* Readers of Inside the Apple will note that our vote goes to DeWitt Clinton -- you can read more about him in the book and we'll blog about him in the future.

** Varick Place was the name for a stretch of Sullivan Street south of Washington Square Park. When the entire street was renamed Sullivan in the 1916, the La Guardia family's residence was renumbered 177 Sullivan; the building collapsed in 1987 during a renovation.

* * *

Read more about Fiorello La Guardia, Jimmy Walker,
and New York during the Depression and World War II in
Inside the Apple: A Streetwise History of New York City.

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Friday, December 4, 2009

Boss Tweed Escapes!

Today, December 4, marks the anniversary of William M. "Boss" Tweed's escape in 1875 from the Ludlow Street Jail on the Lower East Side. (The jail stood on the site now occupied by Seward Park High School.)

To recap the story up to this point: in 1871 Tweed had been arrested for embezzling from New York City; he was accused of lining his pockets with everything from the rental of the city's armories to fake carpenter's contracts at the New York County Courthouse on Chambers Street. As we point out in Inisde the Apple, the projected final costs of the courthouse--now known universally as the Tweed Courthouse--made it twice as expensive as William Seward's purchase of Alaska.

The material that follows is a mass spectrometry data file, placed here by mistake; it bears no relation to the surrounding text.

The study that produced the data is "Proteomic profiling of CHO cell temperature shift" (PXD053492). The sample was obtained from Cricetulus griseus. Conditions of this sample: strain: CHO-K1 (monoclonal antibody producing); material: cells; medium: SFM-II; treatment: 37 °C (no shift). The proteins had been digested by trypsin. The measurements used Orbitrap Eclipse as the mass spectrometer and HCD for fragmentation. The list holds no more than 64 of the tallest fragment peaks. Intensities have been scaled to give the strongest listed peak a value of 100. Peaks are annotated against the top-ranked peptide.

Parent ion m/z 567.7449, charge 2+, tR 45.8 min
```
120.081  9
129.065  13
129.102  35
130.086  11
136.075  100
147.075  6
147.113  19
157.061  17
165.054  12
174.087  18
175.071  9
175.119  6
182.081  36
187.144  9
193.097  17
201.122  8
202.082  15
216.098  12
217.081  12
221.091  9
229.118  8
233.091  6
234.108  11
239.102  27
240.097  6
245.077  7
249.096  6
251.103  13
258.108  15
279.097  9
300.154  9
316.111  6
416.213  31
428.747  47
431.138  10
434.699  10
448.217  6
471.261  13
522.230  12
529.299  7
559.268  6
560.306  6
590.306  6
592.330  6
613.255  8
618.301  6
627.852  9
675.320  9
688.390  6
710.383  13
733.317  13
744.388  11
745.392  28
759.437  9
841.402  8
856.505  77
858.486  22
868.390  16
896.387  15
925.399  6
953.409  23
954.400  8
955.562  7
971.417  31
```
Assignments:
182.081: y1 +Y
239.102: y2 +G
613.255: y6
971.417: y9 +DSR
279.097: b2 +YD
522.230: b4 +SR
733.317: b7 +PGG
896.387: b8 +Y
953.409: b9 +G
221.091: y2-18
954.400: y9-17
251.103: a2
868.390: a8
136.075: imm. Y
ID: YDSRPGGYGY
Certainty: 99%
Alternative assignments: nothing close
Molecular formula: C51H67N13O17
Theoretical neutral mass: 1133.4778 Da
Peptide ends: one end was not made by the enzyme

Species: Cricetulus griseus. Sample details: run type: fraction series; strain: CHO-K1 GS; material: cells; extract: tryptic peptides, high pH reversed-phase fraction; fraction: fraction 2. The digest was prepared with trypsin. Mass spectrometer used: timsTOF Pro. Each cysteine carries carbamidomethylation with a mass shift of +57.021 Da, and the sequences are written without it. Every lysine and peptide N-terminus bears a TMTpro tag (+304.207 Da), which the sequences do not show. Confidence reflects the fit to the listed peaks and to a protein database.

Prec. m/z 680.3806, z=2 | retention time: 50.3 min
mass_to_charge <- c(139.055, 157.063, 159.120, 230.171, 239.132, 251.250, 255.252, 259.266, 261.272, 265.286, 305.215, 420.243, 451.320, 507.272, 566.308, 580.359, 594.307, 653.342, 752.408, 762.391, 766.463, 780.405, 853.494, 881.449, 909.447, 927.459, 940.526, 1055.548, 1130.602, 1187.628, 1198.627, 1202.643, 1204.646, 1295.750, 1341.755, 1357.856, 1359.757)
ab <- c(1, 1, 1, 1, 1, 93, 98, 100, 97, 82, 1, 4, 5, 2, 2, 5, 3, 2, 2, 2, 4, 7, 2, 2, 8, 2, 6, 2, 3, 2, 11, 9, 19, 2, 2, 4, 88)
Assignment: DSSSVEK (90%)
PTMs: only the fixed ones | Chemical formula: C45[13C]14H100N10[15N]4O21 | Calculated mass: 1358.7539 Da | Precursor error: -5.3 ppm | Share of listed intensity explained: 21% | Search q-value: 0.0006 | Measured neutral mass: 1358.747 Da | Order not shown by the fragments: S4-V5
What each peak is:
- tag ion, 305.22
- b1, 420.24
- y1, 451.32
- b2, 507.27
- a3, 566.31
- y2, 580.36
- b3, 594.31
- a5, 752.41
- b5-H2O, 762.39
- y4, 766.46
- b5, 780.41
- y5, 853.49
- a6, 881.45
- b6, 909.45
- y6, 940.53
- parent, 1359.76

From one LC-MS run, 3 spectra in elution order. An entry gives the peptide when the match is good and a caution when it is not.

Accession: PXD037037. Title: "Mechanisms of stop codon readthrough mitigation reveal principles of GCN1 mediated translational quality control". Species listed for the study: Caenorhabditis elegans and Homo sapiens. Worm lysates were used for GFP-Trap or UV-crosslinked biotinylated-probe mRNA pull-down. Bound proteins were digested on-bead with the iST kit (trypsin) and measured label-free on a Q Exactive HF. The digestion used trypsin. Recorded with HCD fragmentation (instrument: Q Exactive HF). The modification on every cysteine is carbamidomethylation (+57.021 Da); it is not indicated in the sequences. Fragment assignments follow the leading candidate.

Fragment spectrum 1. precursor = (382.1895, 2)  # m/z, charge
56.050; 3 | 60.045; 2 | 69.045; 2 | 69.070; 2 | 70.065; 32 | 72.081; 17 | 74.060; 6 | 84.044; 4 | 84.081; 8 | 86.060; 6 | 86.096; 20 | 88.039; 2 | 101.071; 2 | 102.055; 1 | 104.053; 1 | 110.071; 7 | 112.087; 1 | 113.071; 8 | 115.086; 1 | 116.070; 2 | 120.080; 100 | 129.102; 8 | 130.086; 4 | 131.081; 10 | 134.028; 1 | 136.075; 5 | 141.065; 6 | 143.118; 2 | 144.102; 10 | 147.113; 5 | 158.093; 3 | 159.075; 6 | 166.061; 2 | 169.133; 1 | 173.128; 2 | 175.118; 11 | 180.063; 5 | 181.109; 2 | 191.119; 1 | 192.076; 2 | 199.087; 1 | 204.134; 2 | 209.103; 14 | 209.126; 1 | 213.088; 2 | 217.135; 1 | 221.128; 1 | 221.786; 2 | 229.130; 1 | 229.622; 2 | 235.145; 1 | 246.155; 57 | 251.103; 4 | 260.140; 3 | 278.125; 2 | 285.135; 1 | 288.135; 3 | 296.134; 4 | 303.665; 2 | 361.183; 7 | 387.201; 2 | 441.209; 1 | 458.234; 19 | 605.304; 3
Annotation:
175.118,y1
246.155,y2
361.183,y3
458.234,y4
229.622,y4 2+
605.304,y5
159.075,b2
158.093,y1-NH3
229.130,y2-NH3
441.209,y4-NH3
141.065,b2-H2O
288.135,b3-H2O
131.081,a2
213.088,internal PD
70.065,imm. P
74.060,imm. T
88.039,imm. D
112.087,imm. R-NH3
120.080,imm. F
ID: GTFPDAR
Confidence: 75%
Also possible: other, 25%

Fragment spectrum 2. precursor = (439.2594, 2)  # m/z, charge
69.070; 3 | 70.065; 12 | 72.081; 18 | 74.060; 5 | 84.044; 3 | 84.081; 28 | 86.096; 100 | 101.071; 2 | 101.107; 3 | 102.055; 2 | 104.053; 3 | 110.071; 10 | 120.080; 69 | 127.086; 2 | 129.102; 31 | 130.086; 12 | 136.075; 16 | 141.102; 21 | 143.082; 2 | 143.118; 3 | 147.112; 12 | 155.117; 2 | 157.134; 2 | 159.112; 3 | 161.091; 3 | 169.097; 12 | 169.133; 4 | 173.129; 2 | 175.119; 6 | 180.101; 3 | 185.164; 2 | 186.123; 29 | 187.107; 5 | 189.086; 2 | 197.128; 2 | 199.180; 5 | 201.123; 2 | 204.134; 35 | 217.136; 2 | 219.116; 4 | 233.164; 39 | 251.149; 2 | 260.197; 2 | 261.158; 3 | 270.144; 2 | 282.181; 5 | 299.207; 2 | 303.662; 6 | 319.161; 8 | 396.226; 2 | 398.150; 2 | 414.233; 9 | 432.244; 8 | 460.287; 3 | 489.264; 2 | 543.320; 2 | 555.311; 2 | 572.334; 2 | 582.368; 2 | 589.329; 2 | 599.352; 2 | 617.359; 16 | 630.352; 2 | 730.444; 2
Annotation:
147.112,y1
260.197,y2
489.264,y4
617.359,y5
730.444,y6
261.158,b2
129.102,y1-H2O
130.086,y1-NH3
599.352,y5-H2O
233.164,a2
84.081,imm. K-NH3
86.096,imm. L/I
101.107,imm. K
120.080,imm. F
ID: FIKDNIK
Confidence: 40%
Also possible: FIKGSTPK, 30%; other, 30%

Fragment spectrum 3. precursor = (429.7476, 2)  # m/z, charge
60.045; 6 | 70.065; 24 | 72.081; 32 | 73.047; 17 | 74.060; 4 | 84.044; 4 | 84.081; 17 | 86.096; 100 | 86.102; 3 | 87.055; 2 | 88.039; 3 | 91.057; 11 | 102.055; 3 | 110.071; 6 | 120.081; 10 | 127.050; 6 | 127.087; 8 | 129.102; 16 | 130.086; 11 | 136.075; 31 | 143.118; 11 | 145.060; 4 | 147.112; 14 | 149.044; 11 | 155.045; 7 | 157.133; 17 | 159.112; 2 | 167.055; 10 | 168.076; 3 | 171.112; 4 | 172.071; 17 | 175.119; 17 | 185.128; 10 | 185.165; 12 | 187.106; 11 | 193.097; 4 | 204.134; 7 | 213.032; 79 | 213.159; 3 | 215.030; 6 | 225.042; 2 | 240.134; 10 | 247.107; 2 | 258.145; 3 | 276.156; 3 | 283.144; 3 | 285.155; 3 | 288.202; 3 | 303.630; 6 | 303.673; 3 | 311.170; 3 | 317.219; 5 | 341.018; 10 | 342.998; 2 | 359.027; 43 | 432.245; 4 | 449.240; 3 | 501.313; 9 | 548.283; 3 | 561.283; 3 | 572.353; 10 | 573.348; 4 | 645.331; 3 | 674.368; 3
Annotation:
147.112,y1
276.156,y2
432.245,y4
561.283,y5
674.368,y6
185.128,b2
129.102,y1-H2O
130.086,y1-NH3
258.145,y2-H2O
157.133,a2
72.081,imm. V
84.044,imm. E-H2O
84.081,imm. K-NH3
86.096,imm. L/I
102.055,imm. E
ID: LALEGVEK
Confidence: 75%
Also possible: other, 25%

Tweed was successfully prosecuted by Samuel J. Tilden, who would go on to be New York's governor and the 1876 Democratic nominee for the presidency. Tweed was convicted of multiple misdemeanor counts and sentenced to twelve years in prison. However, in doing so, the sentencing judge had violated New York State law, which stipulates a maximum one-year incarceration for misdemeanors. Tweed was freed in 1875, but Tilden, now governor, immediately had him re-arrested. The state had civil charges pending against Tweed and didn't want him to flee the jurisdiction.

Tweed was transferred to the Ludlow Street Jail, but on most days his sympathetic jailers allowed him out to enjoy carriage rides in Central Park or visit with his family. On December 4, after a long day out, Tweed asked to visit his wife, who he claimed was ill. Soon after arriving at his home on Madison Avenue, Tweed excused himself to go upstairs. A few minutes later Tweed's two minders asked someone to fetch the Boss as it was getting late and they needed to get back to Ludlow Street. Moments later, Tweed's son Richard came down the stairs and announced: "Father's gone."

The embarrassed sheriff, William C. Conner, immediately issued a $10,000 reward for Tweed's return. However, the police had few leads and though the newspapers filled their pages over the next few days with speculation as to his whereabouts and erroneous Tweed sightings, it soon seemed that Tweed was gone for good.

He wasn't, of course, but that's a story for another day....

* * *

Read more about Boss Tweed in
Inside the Apple: A Streetwise History of New York City.